... disappeared no one knew how or where. And as Uncle Tom's chosen path lay along hard, lofty ways that small boys could not follow, Fred had been placed by special privilege in Saint Andrew's to grow up into a happy boyhood, the pet and plaything of the house. He was eleven now, with the fair face and golden hair of his dead girl-mother, and brown eyes that had a boyish sparkle ...
— Killykinick • Mary T. Waggaman

... element should constitute the basis of marriage, which, without it, is nothing more than legal prostitution. Without it, the selfish, degrading, animal propensities run rampant, while the emotions with all their boundless sweetness lie dormant. Woman is regarded as only a plaything ...
— The People's Common Sense Medical Adviser in Plain English • R. V. Pierce

... to him something more than a plaything—a wonder. It caused his fancy to soar, and little Ben was always happy when his fancy was ...
— True to His Home - A Tale of the Boyhood of Franklin • Hezekiah Butterworth

... so on. It is unnecessary to observe, with how many inconveniences such a system would be attended when reduced to practice. This discovery of the binary series, which the mathematician, in all probability, considered only as a philosophical plaything, was communicated to Father Bouvet the Jesuit who, happening at that time to be engaged in decyphering the lines of Fo-shee, caught the idea and in an extacy of joy proclaimed to the world that Leibnitz had solved ...
— Travels in China, Containing Descriptions, Observations, and Comparisons, Made and Collected in the Course of a Short Residence at the Imperial Palace of Yuen-Min-Yuen, and on a Subsequent Journey thr • John Barrow

... that he is disappointed that she is not like her mother; he had made up his mind to another Lucy, and her Williams face took him by surprise, and, partly, he is not a man to adapt himself to a child. She must be trained to help unobtrusively in his occupations; the unknowing little plaything her mother was, she never can be. I am afraid he will never adapt himself to English life again—his soul seems to be in his mines, and if as you say he is happy and valued there—though it is folly to look forward ...
— The Clever Woman of the Family • Charlotte M. Yonge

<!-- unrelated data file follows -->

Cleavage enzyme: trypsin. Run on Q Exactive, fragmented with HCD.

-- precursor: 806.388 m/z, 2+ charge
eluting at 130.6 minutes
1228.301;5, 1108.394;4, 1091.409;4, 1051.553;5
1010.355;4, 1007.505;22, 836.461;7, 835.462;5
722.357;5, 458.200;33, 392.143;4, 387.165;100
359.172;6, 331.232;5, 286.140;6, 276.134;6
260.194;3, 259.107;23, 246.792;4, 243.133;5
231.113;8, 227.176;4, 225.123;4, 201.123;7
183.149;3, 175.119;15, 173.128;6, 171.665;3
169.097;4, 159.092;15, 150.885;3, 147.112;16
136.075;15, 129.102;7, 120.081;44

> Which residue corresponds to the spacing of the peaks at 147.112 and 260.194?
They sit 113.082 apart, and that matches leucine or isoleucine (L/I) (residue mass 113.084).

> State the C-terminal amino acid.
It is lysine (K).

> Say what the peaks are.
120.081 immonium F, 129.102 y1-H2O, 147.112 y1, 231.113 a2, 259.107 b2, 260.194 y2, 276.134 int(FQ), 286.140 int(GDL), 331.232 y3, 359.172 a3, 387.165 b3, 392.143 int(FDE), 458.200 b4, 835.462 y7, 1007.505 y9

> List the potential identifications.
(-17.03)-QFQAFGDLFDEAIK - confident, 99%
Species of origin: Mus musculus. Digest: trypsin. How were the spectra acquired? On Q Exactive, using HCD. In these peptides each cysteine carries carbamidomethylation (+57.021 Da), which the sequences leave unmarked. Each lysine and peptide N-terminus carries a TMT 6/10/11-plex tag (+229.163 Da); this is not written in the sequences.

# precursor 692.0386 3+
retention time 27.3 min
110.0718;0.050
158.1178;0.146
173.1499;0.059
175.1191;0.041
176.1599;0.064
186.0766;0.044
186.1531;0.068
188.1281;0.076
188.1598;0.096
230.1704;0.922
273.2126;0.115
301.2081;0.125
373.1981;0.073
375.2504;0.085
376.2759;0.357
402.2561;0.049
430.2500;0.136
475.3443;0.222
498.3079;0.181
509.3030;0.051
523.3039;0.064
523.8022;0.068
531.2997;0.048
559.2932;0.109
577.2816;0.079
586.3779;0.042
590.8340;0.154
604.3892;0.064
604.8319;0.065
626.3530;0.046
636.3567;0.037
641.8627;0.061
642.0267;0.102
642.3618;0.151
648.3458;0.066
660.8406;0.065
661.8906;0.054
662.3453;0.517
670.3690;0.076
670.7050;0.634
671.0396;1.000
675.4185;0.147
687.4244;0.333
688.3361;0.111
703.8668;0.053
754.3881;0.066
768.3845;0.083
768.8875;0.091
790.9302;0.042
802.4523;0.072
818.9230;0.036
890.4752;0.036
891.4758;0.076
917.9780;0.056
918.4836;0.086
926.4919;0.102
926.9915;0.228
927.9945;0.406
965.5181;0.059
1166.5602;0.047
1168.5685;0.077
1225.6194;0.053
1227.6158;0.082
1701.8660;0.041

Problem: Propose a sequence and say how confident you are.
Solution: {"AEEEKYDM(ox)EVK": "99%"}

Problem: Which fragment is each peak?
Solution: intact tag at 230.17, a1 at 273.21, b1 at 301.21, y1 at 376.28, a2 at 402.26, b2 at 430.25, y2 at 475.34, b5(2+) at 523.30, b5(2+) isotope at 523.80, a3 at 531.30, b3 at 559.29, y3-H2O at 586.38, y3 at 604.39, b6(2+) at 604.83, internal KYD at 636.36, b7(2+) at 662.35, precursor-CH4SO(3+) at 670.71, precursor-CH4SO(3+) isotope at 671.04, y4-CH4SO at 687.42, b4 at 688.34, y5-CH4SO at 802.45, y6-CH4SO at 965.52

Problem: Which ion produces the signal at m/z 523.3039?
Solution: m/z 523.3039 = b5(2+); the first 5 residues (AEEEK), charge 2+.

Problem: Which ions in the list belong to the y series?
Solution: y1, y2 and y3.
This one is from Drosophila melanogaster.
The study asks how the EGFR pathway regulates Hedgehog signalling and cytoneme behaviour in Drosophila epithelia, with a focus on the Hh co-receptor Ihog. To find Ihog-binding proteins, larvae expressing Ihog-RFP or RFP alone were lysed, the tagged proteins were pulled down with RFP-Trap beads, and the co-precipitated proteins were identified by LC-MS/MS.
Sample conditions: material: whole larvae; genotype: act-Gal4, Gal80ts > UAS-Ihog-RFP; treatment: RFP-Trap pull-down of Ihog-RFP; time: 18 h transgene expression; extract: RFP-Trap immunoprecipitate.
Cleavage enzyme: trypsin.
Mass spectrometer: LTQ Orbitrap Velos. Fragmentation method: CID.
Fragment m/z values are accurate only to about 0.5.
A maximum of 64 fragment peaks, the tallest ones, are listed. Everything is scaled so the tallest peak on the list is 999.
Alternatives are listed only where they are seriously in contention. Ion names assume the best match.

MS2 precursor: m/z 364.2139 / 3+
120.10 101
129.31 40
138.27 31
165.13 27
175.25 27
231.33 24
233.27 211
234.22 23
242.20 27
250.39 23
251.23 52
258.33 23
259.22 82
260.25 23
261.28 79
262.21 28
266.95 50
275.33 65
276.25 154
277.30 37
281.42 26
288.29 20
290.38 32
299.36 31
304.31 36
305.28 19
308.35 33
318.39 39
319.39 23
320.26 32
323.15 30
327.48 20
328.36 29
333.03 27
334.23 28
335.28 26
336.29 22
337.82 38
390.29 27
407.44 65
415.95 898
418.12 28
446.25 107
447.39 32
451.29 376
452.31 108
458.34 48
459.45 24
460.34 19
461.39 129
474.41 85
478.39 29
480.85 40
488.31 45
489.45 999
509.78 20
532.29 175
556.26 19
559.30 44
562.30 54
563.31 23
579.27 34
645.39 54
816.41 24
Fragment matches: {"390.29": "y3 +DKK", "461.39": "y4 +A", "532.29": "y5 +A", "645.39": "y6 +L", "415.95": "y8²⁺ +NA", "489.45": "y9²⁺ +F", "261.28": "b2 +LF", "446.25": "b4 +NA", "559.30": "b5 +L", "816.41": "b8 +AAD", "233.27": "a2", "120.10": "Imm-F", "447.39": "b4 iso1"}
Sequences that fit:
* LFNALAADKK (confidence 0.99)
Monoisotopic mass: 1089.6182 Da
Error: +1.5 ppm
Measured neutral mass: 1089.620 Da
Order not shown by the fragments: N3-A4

... minute was one of suspense, for we saw the boat shoot beneath the archway. Presently it emerged, a whirling plaything in treacherous eddies. The man wildly waved his arm, and shouted to us. The women were grasping the sides of the boat, but making no outcry. We could not see the faces of the women plainly yet. The boat ran forward like a race-horse; it plunged hither and thither. An oar snapped in the rocks, ...
— The Judgment House • Gilbert Parker

... seem a poor plaything to a child with all the toyshops in London to pick and choose from, but it is really very curious and pretty. Bright and smooth to the touch, pencilled with delicate wavy lines, while in its spiral shape it reminds one of winding plants, and tendrils by means of ...
— A Little Boy Lost • Hudson, W. H.

... he saw at that moment that the sea had taken good care to secure the boat to itself as a plaything. Having dashed it into small pieces, it was by that time busily engaged in tossing these about among the foam, now hurling the splinters high upon the shore, anon sending up long watery tongues to lick them back, and then casting them under the incoming rollers, to be further ...
— The Island Queen • R.M. Ballantyne

... which it feeds. In the eyes of such a critic the author of an indifferent essay upon Poe has more distinguished himself than if he had written a better than indifferent short story. Fiction, he feels, is the plaything of the populace. The novel is "among the lower productions of our literature." It is plebeian, it is successful, it is multitudinous; the Greeks in their best period did not practise it (but here he ...